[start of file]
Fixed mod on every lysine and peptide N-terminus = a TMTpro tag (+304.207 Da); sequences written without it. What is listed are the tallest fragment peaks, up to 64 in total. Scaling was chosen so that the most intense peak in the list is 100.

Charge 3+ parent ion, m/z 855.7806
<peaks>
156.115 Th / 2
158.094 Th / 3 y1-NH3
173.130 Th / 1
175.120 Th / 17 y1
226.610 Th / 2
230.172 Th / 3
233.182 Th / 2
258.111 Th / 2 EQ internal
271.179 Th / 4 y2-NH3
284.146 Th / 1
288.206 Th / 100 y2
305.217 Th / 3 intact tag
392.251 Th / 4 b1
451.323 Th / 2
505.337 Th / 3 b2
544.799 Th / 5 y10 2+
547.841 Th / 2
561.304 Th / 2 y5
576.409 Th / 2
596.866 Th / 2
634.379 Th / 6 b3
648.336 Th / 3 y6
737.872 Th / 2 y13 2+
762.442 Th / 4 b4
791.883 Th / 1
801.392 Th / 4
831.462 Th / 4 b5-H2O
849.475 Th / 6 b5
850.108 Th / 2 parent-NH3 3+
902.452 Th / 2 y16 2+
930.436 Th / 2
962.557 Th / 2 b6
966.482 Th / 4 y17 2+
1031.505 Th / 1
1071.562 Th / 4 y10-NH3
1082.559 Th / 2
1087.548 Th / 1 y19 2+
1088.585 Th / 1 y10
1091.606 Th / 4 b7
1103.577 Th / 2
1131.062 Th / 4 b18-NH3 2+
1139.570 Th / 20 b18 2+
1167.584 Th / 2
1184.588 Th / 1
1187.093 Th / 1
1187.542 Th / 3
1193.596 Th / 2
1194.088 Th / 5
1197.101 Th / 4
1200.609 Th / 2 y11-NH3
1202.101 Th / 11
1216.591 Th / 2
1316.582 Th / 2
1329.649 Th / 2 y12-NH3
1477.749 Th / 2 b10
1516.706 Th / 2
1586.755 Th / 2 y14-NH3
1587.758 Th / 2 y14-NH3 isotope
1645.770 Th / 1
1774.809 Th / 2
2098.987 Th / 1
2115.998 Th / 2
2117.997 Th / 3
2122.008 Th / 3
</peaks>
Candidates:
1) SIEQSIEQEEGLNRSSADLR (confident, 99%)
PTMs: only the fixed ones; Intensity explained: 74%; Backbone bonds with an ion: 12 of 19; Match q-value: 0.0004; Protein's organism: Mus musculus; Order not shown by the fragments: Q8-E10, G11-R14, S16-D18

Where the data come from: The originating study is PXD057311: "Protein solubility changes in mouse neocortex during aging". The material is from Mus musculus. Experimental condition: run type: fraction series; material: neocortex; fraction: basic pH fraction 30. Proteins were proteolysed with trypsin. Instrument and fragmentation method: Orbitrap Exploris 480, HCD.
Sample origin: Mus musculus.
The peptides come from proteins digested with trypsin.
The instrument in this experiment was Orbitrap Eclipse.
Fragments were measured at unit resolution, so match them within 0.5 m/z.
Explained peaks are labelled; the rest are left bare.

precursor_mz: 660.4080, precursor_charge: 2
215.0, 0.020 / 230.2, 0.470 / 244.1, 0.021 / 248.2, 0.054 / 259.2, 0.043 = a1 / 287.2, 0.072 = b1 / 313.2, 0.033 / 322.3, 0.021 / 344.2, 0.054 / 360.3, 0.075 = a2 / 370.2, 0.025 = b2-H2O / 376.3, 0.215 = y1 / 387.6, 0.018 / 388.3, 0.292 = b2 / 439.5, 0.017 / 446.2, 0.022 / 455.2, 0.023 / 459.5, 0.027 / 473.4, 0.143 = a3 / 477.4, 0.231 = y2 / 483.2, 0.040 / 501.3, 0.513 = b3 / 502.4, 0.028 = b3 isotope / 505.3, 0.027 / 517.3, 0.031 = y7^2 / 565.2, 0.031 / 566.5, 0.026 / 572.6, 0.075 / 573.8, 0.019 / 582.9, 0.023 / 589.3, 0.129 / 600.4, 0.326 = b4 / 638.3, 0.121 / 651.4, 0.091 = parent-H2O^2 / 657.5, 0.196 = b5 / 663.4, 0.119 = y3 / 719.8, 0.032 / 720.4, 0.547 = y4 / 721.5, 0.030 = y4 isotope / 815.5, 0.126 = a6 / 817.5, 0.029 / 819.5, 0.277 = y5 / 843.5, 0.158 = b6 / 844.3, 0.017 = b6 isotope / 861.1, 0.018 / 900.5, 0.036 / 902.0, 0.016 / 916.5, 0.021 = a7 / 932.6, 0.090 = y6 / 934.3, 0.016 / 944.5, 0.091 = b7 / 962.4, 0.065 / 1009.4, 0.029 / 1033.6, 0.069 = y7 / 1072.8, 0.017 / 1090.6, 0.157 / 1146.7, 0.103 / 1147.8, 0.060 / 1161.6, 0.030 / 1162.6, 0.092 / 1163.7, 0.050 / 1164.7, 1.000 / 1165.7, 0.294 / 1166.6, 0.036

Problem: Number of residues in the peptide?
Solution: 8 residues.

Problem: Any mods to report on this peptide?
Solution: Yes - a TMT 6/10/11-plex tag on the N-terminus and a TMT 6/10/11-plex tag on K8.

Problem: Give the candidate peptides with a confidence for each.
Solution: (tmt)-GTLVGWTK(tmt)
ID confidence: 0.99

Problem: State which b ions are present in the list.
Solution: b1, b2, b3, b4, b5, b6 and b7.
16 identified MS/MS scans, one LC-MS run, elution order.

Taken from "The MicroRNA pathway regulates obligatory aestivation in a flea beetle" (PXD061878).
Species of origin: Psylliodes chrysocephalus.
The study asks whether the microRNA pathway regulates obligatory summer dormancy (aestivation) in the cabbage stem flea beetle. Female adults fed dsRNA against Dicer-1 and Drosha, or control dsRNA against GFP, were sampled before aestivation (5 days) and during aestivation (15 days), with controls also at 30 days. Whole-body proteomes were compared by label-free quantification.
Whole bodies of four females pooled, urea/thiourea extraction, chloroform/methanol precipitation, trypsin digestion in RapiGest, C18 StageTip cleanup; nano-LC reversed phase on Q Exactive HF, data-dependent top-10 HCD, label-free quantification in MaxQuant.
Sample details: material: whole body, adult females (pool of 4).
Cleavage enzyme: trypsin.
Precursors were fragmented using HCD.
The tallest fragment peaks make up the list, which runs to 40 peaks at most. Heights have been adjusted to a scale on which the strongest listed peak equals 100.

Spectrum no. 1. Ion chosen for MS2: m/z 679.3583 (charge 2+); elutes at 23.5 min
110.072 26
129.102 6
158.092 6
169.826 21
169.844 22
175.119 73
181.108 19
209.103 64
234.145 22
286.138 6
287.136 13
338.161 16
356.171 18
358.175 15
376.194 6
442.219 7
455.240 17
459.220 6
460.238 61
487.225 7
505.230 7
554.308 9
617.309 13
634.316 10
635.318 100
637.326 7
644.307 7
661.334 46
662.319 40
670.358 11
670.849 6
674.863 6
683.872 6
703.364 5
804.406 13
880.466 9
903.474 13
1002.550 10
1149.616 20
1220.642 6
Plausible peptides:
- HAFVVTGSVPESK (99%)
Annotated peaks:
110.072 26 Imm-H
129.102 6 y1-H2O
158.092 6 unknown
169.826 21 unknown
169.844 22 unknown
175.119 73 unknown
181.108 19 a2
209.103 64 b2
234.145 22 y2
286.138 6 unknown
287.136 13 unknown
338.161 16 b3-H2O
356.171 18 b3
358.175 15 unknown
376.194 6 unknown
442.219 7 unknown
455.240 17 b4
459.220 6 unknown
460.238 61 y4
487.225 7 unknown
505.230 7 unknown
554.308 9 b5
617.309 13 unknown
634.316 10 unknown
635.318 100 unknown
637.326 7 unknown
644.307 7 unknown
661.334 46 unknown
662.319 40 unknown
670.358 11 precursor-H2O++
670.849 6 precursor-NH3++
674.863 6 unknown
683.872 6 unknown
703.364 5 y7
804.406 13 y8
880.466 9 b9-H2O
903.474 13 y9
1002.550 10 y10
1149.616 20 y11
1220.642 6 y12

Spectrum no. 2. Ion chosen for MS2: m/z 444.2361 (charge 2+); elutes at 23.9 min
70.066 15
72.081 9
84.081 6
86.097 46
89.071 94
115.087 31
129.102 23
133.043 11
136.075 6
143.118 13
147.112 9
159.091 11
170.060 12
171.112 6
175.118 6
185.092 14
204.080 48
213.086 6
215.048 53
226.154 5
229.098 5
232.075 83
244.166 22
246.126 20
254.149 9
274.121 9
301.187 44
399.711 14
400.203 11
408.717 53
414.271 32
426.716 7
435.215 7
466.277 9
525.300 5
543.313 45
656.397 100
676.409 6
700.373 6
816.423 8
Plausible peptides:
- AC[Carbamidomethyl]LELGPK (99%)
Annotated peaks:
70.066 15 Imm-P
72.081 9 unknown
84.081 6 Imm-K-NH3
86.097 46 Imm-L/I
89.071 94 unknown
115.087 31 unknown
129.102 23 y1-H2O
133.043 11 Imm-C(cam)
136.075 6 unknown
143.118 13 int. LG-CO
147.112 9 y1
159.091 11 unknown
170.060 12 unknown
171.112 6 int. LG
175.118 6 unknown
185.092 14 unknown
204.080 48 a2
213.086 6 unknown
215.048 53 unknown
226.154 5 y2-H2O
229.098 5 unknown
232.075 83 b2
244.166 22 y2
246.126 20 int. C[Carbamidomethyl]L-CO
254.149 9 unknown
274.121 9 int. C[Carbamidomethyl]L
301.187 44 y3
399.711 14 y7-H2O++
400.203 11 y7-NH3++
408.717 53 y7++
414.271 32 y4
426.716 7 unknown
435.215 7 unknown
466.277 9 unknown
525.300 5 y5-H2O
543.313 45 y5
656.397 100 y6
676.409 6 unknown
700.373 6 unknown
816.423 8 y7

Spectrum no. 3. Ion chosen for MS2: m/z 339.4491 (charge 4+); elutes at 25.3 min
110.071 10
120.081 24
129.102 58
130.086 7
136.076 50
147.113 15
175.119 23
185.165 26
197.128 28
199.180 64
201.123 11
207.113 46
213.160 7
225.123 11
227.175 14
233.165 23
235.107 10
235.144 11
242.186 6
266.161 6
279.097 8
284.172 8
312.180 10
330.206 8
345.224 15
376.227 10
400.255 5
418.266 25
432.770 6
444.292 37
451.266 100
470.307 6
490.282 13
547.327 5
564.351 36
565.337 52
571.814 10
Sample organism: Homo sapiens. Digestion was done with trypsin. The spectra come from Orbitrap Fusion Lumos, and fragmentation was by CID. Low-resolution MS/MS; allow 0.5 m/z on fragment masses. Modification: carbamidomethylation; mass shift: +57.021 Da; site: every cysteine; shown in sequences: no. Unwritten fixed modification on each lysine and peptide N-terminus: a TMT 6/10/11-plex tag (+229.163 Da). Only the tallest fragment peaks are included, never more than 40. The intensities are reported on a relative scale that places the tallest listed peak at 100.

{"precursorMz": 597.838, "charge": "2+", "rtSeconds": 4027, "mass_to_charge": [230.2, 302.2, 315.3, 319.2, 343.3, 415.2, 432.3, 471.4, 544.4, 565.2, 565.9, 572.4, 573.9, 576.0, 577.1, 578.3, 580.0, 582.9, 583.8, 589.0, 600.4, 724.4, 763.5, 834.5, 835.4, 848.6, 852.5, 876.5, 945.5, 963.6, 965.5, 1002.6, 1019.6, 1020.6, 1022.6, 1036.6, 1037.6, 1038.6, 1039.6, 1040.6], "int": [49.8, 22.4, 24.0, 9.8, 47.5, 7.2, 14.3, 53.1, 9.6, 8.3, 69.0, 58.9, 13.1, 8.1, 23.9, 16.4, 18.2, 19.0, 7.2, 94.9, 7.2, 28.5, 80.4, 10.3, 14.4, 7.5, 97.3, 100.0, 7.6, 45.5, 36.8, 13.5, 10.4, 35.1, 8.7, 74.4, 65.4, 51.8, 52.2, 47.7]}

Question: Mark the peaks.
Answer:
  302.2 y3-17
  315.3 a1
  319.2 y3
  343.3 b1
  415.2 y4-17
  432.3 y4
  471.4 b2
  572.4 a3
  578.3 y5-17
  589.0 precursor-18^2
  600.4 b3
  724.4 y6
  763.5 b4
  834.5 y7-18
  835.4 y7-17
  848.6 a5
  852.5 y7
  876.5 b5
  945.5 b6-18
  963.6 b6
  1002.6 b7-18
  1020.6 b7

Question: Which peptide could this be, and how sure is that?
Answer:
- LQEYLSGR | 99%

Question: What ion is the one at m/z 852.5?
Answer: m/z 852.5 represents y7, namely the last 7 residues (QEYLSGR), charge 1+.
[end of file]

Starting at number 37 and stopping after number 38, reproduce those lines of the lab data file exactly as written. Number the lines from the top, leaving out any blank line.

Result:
1031.505 Th / 1
1071.562 Th / 4 y10-NH3